#2: The Prisoner and the Power (May 1987)

As a strange force awakens in a dying star system at the edge of the Milky Way, Venture and Sandor are summoned to EDF Headquarters. They are assigned to lead a rescue mission on the new EDF space destroyer Hanley. On the beleaguered and outgunned Argo, Wildstar surrenders to Radnar, buying time for the cadets to sabotage the wave-motion engine. As he is dragged off the Argo, Wildstar is shocked when he hears a familiar voice from the ranks of the enemy. A cloaked figure tells him, “Give my love to Starsha.” Cast down to Callisto, Wildstar is left with Doctor Sane and the base commander while Radnar forces the remaining Argo crewmembers to repair her. His plan, as he tells Wildstar, is to attack Earth with the wave-motion gun and avenge the defeat of Zordar. The Argo leaves for Earth with Radnar’s fleet. On board, Nova plots with IQ-9 to continue the sabotage and she meets an unexpected fellow prisoner: Leader Desslok!

#3: Target: Argo (June 1987)

At Mars Base, the EDF plans a fighter attack against the incoming hijacked Argo. Aboard the ship, Nova defies Radnar and we learn that Desslok was captured on his way back to Gamilon. Desslok gives Radnar bogus “advice” while hoping that the EDF can intervene. The attack begins and the Argo takes damage before Radnar’s people figure out how to use the Asteroid Defense Ring System against the EDF fighters. Meanwhile, Wildstar has an interesting conversation with Talan from Callisto. He tells him that Desslok is alive on the Argo, and they establish an alliance to attempt a rescue. Nova’s campaign of sabotage continues when she almost gets hold of the controls, intending to crash-land the Argo on Mars. Radnar stops her, but she is defended by Desslok. The EDF Destroyer Hanley makes for Callisto to rescue Wildstar, but they meet Talan’s Gamilons on the way. Radnar tests the repaired Argo‘s wave-motion gun on the Mars Colony before heading on..to Earth!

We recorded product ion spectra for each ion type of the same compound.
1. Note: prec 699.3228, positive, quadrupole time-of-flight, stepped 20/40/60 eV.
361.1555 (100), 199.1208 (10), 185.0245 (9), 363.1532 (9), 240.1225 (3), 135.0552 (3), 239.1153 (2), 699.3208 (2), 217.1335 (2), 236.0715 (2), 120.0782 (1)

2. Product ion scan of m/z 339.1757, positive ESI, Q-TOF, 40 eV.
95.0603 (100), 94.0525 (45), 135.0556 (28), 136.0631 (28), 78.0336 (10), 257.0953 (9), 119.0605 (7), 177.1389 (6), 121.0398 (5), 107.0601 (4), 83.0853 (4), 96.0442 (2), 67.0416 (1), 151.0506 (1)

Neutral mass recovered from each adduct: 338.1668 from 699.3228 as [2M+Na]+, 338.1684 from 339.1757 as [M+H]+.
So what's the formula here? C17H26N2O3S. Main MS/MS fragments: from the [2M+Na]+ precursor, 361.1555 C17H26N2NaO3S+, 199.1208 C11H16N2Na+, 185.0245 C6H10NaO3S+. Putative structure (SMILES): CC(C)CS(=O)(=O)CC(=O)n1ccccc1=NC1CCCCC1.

#4: Sacrifice! (July 1987)